OL: So, you kind of touched on this, but what would you say in response to the people who say, you know, "artists should just stick to their music and not bother with voicing their opinions in politics?"
SH: I would say, honestly, you like our music and you like our art because it's a reflection of who we are as people, who we are as human beings. If you can't allow me to be a human being, then I can't make my art for you. I have to express myself how I'm gonna express myself. At the end of the day, people are more than one thing. I'm more than just an artist. I'm a citizen of this country and a citizen of the world, and I need to speak up for what I believe in. I also would say that as a white male in this country, it is also my responsibility to be a vocal ally for people of color, for the LGBT community, for disabled people, for veterans, for immigrants. It is up to me, because it's white males that are the most aggressive and have been the biggest issue. I have the privilege as a white person in this country that all of those people that I listed do not have. I mean, you probably saw the video footage of these white nationalists literally pushing up against the police officers in Charlottesville. If that were a crowd of Black Lives Matter activists, there would be people in the hospital, people would be dead. That would just never happen. But because these were white men they were treated with kid gloves. That's just an unfortunate reality, and it's my responsibility to be an ally and to be vocal and to put myself in the line of fire.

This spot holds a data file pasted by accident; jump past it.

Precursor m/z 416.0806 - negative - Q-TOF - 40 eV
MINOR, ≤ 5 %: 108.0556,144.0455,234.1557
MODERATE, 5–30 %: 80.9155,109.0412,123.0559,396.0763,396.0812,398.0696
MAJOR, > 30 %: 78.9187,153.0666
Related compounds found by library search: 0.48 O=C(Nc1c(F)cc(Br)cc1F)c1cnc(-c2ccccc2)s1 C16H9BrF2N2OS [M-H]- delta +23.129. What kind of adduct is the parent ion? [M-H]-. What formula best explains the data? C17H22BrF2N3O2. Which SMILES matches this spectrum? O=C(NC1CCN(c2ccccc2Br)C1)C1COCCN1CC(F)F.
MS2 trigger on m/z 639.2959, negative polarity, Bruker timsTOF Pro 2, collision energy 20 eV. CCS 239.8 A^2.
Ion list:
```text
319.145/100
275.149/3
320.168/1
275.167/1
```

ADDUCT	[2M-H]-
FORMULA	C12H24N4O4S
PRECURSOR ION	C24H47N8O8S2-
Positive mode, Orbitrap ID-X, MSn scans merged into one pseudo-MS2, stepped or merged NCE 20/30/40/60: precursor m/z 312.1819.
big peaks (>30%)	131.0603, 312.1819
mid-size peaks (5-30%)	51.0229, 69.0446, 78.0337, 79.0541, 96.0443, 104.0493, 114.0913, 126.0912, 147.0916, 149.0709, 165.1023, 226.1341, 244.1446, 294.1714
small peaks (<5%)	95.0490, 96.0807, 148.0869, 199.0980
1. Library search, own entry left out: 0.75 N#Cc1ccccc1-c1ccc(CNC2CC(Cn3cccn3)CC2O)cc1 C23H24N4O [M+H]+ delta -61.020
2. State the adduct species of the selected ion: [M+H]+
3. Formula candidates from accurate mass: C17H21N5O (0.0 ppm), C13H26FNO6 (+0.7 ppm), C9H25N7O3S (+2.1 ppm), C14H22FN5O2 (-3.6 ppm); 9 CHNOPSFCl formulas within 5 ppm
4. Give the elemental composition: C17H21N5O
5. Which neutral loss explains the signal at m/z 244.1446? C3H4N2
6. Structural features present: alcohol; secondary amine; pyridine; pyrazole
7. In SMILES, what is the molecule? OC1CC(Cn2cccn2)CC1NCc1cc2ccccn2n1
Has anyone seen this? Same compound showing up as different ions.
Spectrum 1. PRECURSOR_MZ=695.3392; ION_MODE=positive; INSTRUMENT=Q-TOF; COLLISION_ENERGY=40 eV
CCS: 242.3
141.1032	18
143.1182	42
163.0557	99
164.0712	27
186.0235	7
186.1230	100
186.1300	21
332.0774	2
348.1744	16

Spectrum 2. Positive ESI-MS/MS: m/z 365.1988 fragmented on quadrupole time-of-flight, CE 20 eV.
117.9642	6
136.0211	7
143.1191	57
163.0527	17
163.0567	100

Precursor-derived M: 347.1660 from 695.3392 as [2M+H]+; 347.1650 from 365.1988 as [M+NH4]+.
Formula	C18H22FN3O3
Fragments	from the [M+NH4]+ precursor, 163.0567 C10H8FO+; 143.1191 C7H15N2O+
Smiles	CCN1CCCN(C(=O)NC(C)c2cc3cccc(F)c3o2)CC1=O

Watch our high energy concert with X Ambassadors below: